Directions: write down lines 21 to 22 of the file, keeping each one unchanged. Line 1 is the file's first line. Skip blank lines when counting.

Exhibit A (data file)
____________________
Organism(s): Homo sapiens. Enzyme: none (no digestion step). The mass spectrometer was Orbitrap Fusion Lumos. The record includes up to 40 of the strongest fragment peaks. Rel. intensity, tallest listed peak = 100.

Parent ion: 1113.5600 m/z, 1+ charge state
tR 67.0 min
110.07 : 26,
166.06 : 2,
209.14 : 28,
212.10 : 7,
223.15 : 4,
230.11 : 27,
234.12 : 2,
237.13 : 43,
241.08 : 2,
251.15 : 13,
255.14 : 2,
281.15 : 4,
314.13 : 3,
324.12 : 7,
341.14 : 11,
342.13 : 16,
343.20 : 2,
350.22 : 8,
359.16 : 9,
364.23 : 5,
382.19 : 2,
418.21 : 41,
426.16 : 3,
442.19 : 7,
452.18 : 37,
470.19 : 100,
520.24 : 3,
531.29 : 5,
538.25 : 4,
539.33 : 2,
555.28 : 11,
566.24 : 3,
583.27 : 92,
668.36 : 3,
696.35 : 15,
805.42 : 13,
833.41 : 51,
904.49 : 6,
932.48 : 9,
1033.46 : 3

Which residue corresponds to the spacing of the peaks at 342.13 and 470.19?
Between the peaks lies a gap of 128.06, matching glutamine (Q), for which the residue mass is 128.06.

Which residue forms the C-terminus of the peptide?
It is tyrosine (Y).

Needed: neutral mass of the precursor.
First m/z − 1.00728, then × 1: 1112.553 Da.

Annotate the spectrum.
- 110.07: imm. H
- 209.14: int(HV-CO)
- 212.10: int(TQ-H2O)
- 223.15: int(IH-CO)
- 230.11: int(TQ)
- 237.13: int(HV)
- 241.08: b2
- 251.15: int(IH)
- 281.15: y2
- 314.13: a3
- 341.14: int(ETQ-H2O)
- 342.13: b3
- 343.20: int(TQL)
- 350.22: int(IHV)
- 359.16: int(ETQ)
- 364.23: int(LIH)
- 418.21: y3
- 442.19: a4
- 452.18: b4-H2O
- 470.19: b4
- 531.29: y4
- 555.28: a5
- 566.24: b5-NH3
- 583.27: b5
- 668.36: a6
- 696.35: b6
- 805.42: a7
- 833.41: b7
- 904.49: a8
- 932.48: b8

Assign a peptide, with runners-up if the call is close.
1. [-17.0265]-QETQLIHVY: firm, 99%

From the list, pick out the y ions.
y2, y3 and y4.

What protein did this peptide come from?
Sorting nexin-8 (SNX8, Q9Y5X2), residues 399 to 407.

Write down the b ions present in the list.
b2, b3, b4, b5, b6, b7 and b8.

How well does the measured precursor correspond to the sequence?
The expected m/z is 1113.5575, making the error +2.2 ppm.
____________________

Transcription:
350.22 : 8,
359.16 : 9,